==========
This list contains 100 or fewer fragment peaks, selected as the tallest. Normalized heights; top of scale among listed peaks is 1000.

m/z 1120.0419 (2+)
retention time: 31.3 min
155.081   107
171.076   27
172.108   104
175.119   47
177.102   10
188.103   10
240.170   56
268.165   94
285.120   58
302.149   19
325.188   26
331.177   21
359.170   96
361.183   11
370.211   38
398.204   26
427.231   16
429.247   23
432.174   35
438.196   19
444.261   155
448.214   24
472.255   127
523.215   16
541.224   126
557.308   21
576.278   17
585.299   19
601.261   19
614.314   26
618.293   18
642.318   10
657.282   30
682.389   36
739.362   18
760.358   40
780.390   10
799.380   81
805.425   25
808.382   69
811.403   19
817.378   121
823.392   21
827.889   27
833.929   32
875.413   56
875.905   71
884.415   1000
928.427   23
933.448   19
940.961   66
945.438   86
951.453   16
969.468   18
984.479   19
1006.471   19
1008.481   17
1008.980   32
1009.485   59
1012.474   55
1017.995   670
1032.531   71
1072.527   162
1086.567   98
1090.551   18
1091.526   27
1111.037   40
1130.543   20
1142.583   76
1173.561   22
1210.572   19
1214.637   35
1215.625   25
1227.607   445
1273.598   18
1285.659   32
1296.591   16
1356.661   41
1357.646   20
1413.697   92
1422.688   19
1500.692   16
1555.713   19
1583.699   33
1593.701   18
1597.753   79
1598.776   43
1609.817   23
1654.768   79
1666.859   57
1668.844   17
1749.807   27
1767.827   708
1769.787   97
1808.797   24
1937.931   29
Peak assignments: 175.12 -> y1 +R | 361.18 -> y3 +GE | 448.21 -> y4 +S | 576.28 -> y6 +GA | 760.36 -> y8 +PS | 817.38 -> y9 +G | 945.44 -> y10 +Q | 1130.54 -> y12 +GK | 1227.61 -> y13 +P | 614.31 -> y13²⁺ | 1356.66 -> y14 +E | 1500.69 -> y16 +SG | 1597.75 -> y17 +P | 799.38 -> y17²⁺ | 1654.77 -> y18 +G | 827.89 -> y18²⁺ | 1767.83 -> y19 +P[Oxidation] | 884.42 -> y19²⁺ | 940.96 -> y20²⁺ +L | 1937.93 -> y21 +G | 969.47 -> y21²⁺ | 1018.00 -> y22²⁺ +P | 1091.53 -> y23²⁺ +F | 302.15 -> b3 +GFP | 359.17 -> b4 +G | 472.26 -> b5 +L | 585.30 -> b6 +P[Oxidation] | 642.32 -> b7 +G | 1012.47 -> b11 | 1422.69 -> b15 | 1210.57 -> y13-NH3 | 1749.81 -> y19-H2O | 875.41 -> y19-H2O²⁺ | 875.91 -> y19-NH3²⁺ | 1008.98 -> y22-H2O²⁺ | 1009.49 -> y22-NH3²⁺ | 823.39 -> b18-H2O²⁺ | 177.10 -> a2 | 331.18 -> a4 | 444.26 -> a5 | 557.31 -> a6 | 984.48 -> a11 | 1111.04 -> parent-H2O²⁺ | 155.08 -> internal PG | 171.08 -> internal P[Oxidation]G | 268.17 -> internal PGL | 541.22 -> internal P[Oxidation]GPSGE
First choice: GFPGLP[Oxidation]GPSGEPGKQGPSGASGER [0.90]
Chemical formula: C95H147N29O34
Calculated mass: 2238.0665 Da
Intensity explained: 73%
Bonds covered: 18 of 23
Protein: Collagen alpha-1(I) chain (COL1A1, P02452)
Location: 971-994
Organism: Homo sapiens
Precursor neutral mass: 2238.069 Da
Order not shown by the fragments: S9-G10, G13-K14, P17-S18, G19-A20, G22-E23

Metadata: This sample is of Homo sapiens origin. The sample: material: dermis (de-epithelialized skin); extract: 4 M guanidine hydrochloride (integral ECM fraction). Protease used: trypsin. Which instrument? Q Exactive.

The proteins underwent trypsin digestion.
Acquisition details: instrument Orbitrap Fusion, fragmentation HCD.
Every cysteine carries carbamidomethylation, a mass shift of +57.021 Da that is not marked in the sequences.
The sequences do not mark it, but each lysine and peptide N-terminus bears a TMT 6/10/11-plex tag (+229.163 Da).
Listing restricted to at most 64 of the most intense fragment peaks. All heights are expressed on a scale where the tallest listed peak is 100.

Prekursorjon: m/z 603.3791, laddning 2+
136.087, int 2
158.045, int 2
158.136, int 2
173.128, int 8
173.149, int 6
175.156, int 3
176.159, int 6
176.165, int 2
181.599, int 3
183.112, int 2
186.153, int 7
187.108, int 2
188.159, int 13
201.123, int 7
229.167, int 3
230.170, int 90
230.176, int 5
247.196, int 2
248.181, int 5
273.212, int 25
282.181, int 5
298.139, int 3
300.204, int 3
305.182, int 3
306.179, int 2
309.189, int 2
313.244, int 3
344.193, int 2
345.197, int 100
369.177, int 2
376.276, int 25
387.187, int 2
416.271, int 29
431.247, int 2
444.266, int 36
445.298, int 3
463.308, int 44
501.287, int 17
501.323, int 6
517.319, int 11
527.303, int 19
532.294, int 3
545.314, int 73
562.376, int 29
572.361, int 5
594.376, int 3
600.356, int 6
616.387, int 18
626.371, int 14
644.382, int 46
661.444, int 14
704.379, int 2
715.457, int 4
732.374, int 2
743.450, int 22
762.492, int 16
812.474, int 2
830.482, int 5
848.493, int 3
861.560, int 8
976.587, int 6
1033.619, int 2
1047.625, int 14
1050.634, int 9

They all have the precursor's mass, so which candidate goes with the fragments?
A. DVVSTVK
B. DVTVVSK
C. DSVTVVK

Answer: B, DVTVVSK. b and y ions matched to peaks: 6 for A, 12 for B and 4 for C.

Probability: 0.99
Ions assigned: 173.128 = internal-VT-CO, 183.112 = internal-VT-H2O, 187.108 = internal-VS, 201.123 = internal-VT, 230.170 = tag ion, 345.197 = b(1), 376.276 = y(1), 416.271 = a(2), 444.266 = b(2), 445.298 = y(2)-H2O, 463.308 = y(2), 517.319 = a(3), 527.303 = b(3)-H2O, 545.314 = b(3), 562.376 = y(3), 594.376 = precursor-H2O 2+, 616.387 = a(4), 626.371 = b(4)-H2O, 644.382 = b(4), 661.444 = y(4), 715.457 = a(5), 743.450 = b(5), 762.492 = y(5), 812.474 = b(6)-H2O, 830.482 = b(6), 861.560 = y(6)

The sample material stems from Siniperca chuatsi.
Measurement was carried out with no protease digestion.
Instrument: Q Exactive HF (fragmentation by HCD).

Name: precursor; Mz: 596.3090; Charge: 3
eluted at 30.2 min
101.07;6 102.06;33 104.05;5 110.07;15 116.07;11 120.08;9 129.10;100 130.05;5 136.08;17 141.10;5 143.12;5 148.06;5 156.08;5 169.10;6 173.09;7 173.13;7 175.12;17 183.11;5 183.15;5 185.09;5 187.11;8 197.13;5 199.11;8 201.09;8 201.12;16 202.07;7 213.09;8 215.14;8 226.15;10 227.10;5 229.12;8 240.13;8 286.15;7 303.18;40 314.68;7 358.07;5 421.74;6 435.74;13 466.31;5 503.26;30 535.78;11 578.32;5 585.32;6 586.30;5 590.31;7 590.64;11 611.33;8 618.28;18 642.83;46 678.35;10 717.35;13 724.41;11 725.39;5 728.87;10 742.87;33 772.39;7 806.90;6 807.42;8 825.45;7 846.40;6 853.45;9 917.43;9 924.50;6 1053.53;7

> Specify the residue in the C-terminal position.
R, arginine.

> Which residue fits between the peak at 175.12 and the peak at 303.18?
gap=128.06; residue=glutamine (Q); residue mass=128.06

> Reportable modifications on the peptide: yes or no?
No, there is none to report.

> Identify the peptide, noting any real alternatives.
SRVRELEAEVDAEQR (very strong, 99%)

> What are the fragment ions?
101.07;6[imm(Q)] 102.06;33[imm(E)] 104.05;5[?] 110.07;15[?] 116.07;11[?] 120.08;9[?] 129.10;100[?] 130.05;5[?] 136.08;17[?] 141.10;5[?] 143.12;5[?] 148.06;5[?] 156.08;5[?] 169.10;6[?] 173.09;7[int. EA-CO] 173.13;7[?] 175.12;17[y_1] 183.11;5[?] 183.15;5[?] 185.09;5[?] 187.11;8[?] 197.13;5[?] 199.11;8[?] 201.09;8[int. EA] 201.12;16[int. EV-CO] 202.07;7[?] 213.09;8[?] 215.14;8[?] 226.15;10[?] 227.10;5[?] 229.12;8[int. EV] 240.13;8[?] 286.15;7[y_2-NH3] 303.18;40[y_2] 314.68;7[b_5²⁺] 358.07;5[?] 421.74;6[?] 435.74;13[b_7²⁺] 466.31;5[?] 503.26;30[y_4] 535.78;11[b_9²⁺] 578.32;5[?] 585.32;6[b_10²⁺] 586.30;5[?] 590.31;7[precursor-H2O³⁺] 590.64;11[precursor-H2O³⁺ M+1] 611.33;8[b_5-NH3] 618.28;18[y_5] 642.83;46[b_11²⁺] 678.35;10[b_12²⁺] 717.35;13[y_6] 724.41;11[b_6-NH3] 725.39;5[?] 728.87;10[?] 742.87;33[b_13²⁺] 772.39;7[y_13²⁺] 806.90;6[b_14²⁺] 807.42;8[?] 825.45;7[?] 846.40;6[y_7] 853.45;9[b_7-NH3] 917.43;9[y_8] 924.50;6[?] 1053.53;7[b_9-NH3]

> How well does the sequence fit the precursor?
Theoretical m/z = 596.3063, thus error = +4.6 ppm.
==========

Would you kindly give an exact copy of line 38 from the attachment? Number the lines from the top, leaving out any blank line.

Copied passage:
739.362   18